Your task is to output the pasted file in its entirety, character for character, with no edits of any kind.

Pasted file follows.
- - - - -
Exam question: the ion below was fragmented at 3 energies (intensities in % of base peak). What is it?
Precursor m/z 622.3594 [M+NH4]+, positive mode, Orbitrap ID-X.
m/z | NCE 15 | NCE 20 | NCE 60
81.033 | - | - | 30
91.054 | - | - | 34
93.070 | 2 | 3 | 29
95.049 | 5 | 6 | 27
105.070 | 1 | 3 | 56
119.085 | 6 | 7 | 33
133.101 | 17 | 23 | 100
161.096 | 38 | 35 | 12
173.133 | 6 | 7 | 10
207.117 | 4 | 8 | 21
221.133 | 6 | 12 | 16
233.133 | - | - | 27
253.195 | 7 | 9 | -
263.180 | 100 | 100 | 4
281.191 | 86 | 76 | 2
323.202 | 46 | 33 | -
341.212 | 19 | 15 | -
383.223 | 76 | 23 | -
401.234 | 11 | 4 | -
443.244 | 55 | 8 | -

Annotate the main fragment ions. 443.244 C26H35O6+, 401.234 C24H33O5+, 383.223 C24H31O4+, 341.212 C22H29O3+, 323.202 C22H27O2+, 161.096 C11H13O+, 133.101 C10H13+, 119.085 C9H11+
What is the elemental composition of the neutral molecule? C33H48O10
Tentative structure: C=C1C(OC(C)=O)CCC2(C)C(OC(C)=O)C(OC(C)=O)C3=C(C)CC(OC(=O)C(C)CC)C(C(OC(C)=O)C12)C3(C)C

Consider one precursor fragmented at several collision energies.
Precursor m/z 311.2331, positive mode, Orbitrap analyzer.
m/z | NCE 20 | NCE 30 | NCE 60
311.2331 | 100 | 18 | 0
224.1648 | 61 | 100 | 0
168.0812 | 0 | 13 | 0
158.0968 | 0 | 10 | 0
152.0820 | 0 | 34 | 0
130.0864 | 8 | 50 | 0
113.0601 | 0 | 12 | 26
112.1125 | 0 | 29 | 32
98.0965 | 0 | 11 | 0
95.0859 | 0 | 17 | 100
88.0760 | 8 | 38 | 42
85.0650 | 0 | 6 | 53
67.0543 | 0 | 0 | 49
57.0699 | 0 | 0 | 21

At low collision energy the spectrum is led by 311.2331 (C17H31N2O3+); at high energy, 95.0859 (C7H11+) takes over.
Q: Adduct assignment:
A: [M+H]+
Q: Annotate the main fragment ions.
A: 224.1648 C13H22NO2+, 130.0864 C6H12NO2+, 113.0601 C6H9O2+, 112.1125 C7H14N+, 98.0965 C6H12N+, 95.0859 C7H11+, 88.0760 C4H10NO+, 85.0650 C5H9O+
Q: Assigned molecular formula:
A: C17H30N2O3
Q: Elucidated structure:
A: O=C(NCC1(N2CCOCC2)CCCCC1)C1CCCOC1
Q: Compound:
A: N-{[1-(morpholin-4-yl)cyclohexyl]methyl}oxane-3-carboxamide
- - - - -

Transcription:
Exam question: the ion below was fragmented at 3 energies (intensities in % of base peak). What is it?
Precursor m/z 622.3594 [M+NH4]+, positive mode, Orbitrap ID-X.
m/z | NCE 15 | NCE 20 | NCE 60
81.033 | - | - | 30
91.054 | - | - | 34
93.070 | 2 | 3 | 29
95.049 | 5 | 6 | 27
105.070 | 1 | 3 | 56
119.085 | 6 | 7 | 33
133.101 | 17 | 23 | 100
161.096 | 38 | 35 | 12
173.133 | 6 | 7 | 10
207.117 | 4 | 8 | 21
221.133 | 6 | 12 | 16
233.133 | - | - | 27
253.195 | 7 | 9 | -
263.180 | 100 | 100 | 4
281.191 | 86 | 76 | 2
323.202 | 46 | 33 | -
341.212 | 19 | 15 | -
383.223 | 76 | 23 | -
401.234 | 11 | 4 | -
443.244 | 55 | 8 | -

Annotate the main fragment ions. 443.244 C26H35O6+, 401.234 C24H33O5+, 383.223 C24H31O4+, 341.212 C22H29O3+, 323.202 C22H27O2+, 161.096 C11H13O+, 133.101 C10H13+, 119.085 C9H11+
What is the elemental composition of the neutral molecule? C33H48O10
Tentative structure: C=C1C(OC(C)=O)CCC2(C)C(OC(C)=O)C(OC(C)=O)C3=C(C)CC(OC(=O)C(C)CC)C(C(OC(C)=O)C12)C3(C)C

Consider one precursor fragmented at several collision energies.
Precursor m/z 311.2331, positive mode, Orbitrap analyzer.
m/z | NCE 20 | NCE 30 | NCE 60
311.2331 | 100 | 18 | 0
224.1648 | 61 | 100 | 0
168.0812 | 0 | 13 | 0
158.0968 | 0 | 10 | 0
152.0820 | 0 | 34 | 0
130.0864 | 8 | 50 | 0
113.0601 | 0 | 12 | 26
112.1125 | 0 | 29 | 32
98.0965 | 0 | 11 | 0
95.0859 | 0 | 17 | 100
88.0760 | 8 | 38 | 42
85.0650 | 0 | 6 | 53
67.0543 | 0 | 0 | 49
57.0699 | 0 | 0 | 21

At low collision energy the spectrum is led by 311.2331 (C17H31N2O3+); at high energy, 95.0859 (C7H11+) takes over.
Q: Adduct assignment:
A: [M+H]+
Q: Annotate the main fragment ions.
A: 224.1648 C13H22NO2+, 130.0864 C6H12NO2+, 113.0601 C6H9O2+, 112.1125 C7H14N+, 98.0965 C6H12N+, 95.0859 C7H11+, 88.0760 C4H10NO+, 85.0650 C5H9O+
Q: Assigned molecular formula:
A: C17H30N2O3
Q: Elucidated structure:
A: O=C(NCC1(N2CCOCC2)CCCCC1)C1CCCOC1
Q: Compound:
A: N-{[1-(morpholin-4-yl)cyclohexyl]methyl}oxane-3-carboxamide